Monday, 8 August 2011

This Could Have Been Prevented

This is just truly chilling. One of the most frightening stories I've read in some time. On February 12th, 2011, Valerie Wolski, a caregiver with the Canadian Mental Health Association in Camrose, Alberta, was found strangled to death in the home of Terrence Wade Saddleback, the man she was assisting with day-to-day activities. She was alone with him when the attack happened. According to professionals, Saddleback has severe mental impairments. He can barely converse beyond 'hello' and 'goodbye', is illiterate, only knows simple verbal commands, can do no math, and does not know what month or year it is. What is also known about him, something that Valerie Wolski should have been told, is that Saddleback has a long history of violent outbursts and sexual attacks on women and children. Graham Jones, Saddlebacks' court-appointed guardian tried to (halfheartedly) warn the Canadian Mental Health Association of the risk of assigning a woman to care for Saddleback, after a 2009 attack on another female caregiver in a group home in Wetaskiwin, Alberta. Five RCMP officers and a male caregiver were needed to subdue Saddleback, who was subsequently tranquilized and hospitalized. Although under heavy sedation, due to the risk he presented, Saddleback was assigned an RCMP officer to watch him. The officer was armed with a taser at all times.

After staying hospitalized for a year, the Canadian Mental Health Association decided to release Saddleback into one of their homes, providing him with round the clock care. During his year of hospitalization, Saddleback had grabbed staff by the hair and shook them, grabbed a male patient by the back of the neck, became sexually excited and masturbated in the presence of children, even went so far as to take hold of a child in the patient lounge area and kiss him on the back of the neck. These details came to light in a report that was recently released by judge William Andreassen, written by psychiatrist Christopher Green. These details were known. So too, was known that guardian Graham Jones, upon learning of the Canadian Mental Health Associations' decision to release Saddleback, told officials that:

"Terrence is capable of getting out of control, [that] sort of thing. Are you aware of that? And it was just snuffed off … I said something like I hope it's not females that are looking after Terrence. He relates better to men and he respects them more."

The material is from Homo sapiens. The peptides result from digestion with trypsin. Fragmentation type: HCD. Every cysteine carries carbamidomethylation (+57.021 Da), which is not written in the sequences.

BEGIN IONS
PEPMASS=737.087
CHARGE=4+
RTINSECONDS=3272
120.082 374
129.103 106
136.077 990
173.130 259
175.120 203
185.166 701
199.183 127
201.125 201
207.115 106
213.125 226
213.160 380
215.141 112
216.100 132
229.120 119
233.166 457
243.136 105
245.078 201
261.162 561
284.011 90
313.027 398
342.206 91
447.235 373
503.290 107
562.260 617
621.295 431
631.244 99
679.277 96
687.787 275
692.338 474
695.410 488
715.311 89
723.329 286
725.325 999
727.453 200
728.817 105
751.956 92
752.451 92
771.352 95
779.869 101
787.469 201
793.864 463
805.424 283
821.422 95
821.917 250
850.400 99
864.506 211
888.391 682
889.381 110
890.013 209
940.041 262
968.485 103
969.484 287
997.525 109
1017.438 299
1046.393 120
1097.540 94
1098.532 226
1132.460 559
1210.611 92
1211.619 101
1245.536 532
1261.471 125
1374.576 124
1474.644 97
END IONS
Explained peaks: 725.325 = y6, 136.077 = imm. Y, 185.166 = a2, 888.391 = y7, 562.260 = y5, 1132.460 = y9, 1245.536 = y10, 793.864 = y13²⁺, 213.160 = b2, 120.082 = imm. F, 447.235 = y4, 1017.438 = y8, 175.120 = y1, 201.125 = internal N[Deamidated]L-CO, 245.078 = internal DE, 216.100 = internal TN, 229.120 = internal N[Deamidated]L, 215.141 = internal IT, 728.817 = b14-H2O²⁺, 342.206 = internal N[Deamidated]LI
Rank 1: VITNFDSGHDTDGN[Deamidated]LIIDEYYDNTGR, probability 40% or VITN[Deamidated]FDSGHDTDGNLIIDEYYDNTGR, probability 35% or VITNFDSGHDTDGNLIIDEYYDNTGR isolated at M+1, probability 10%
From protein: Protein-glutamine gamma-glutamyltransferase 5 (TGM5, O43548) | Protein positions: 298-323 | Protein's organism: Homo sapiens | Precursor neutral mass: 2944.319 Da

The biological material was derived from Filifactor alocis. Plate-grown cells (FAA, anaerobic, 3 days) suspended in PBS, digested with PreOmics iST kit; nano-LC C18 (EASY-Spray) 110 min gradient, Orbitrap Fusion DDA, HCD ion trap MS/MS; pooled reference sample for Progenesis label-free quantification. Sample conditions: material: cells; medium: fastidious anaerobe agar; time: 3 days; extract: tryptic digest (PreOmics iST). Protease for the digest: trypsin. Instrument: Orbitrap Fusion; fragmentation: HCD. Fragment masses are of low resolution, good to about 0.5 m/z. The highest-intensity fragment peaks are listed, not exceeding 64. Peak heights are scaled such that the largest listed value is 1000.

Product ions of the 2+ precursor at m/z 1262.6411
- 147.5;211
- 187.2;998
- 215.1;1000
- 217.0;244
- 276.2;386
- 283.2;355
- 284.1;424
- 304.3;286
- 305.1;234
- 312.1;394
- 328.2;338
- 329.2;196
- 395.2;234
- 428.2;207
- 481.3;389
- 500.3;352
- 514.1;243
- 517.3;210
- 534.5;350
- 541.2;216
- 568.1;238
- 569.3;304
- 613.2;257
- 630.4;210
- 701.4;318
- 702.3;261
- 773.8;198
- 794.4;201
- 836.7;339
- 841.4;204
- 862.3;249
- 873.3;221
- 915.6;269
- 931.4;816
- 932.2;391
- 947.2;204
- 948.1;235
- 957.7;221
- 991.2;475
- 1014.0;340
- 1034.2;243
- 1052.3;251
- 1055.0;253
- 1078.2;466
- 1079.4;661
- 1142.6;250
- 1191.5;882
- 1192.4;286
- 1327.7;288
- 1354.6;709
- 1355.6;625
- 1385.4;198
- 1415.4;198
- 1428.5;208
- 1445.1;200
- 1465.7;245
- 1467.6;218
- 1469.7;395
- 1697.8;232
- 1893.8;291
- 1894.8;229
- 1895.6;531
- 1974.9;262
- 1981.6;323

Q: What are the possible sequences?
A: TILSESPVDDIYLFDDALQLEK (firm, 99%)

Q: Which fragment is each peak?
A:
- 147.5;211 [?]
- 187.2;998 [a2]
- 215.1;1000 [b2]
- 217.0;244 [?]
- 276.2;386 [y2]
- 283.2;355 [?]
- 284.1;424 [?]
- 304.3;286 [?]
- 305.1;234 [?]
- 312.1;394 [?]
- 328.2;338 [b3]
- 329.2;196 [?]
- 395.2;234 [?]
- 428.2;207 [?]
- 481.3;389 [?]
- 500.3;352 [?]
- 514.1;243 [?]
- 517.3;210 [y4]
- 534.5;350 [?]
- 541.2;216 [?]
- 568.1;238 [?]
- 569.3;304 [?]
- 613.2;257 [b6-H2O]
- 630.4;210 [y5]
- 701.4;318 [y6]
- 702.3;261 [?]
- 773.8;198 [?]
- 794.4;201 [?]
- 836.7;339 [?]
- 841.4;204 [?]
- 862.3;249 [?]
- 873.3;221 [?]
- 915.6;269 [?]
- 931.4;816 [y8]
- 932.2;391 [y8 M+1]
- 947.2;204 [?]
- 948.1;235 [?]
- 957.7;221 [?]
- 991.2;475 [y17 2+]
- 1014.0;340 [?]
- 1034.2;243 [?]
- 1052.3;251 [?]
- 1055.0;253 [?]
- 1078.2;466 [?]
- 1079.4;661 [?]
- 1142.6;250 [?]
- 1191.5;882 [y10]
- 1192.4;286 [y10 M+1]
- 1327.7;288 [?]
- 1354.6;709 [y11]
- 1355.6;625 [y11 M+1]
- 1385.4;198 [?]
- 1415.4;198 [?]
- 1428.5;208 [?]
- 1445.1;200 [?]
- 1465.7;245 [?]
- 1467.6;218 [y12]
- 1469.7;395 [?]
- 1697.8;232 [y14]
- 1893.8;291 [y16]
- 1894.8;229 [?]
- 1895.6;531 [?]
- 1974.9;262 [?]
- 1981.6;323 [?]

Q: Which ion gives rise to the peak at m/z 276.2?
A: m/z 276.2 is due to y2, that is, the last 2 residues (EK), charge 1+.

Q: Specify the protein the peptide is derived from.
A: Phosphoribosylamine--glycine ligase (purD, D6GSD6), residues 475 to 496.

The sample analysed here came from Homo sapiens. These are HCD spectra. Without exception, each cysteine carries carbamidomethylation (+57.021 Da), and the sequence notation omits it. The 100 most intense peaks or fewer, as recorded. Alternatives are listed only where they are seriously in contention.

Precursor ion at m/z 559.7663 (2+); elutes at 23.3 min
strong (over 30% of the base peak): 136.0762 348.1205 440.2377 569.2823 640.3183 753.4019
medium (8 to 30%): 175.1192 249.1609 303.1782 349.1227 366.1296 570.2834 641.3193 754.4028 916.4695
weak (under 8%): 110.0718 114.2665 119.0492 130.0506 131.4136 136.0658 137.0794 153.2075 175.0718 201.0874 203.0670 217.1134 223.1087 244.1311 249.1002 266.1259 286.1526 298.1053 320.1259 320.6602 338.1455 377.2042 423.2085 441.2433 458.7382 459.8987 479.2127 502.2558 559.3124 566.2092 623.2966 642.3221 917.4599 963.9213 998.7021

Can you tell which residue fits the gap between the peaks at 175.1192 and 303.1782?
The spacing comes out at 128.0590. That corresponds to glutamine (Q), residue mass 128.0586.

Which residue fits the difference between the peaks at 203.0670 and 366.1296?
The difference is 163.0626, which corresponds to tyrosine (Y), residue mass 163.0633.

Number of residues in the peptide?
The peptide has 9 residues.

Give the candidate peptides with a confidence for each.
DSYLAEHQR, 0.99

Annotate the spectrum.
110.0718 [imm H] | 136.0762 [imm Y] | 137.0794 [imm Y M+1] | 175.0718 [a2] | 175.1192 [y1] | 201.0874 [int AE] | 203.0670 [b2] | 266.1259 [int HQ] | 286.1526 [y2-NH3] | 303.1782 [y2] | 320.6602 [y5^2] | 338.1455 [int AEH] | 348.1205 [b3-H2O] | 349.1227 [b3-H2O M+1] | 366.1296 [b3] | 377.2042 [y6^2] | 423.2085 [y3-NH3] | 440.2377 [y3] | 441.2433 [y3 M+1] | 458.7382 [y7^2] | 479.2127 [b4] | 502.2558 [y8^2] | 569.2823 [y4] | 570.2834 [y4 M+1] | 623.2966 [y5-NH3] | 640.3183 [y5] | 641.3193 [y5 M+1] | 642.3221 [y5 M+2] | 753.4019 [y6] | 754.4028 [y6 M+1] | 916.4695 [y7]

So, why was Wolski assigned to Saddleback? Why was she allowed to be alone with him? Why did it come to this? The psychiatric report, which can be found here, is unsettling, chilling. Everyone knew that Saddleback was unstable, that he preferred to attack women, that he was sexually attracted to children, and yet no precautions were taken to ensure Wolskis' safety. She was sent into a dangerous and ultimately fatal situation without all the knowledge that might have saved her life.

Is Saddleback truly unfit to stand trial? I don't know. He killed a woman, and if what I can glean from his ramblings is correct, he tried to sexually assault her, she told him no and tried to stop him, he became violent and pulled her hair, pushed her, hit her and ultimately strangled her to death. There needs to be some kind of punishment. However, there are others in this case that are fit to stand trial. Whoever assigned Wolski to Saddleback, whoever let her believe that she could be alone with him, whoever withheld all the pertinent details from her is guilty of her death as well. And that person, or those people should be on trial as well. Why wasn't she briefed, forewarned, protected? Is this a case of men or the patriarchy willingly not seeing the danger that other men pose to women? I believe that at some level that comes into play. What will be done about this? Where is the justice for Wolski? Someone has to be held accountable for her death. I'm looking at the Canadian Mental Health Association just as much as I'm looking at Saddleback. This brave caregiver should not die in vain. We need better screening and full transparency when assigning caregivers to mentally unstable individuals. A female caregiver simply should have never been sent into this situation alone, if at all. I am in no way implying that women should not be caregivers for mentally unstable patients, but if said patient has a history of violence toward female caregivers, and the caregiver is not notified of this, then I believe an offense has taken place. Had Wolski known everything up front, perhaps she could have refused the placement. Perhaps she could have brought another caregiver with her, so as not to be alone with Saddleback. Perhaps she would not be dead today.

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